One world versus many: the inadequacy of Everettian accounts of evolution, probability, and scientific confirmation
Abstract
There is a compelling intellectual case for exploring whether purely unitary quantum theory defines a sensible and scientifically adequate theory, as Everett originally proposed. Many different and incompatible attempts to define a coherent Everettian quantum theory have been made over the past fifty years. However, no known version of the theory (unadorned by extra ad hoc postulates) can account for the appearance of probabilities and explain why the theory it was meant to replace, Copenhagen quantum theory, appears to be confirmed, or more generally why our evolutionary history appears to be Bornrule typical. This article reviews some ingenious and interesting recent attempts in this direction by Wallace, Greaves, Myrvold and others, and explains why they don't work. An account of oneworld randomness, which appears scientifically satisfactory, and has no manyworlds analogue, is proposed. A fundamental obstacle to confirming manyworlds theories is illustrated by considering some toy manyworlds models. These models show that branch weights can exist without having any role in either rational decisionmaking or theory confirmation, and also that the latter two roles are logically separate. Wallace's proposed decision theoretic axioms for rational agents in a multiverse and claimed derivation of the Born rule are examined. It is argued that Wallace's strategy of axiomatizing a mathematically precise decision theory within a fuzzy Everettian quasiclassical ontology is incoherent. Moreover, Wallace's axioms are not constitutive of rationality either in Everettian quantum theory or in theories in which branchings and branch weights are precisely defined. In both cases, there exist coherent rational strategies that violate some of the axioms.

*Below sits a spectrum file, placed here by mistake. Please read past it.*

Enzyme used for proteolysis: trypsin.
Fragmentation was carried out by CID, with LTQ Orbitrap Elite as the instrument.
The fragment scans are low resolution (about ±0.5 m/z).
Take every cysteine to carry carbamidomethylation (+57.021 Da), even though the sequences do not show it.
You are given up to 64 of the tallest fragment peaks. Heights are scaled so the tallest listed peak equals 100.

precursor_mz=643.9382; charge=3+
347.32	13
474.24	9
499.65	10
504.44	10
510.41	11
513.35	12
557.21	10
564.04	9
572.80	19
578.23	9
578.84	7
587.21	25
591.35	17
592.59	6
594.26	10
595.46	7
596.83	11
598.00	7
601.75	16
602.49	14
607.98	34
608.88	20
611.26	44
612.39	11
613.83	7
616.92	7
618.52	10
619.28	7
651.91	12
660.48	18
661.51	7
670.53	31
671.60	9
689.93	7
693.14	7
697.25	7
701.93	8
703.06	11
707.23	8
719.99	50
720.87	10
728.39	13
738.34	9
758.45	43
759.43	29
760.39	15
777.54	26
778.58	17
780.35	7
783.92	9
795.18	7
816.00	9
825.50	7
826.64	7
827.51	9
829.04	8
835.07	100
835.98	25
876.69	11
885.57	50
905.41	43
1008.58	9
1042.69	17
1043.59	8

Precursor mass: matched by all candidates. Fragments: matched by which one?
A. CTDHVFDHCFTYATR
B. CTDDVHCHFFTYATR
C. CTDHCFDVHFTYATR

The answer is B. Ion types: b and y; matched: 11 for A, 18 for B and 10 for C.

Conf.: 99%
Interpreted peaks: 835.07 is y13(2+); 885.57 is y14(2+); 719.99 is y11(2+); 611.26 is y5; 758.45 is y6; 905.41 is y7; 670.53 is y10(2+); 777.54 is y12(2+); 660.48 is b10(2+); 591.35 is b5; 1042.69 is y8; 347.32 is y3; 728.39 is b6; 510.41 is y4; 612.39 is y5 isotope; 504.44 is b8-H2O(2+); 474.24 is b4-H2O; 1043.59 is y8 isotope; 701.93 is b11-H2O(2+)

Publication:

arXiv eprints
 Pub Date:
 May 2009
 arXiv:
 arXiv:0905.0624
 Bibcode:
 2009arXiv0905.0624K
 Keywords:

 Quantum Physics;
 General Relativity and Quantum Cosmology;
 High Energy Physics  Theory;
 Physics  Popular Physics
 EPrint:
 Paper unchanged, but fixed error in previous arxiv submission which caused two identical copies to appear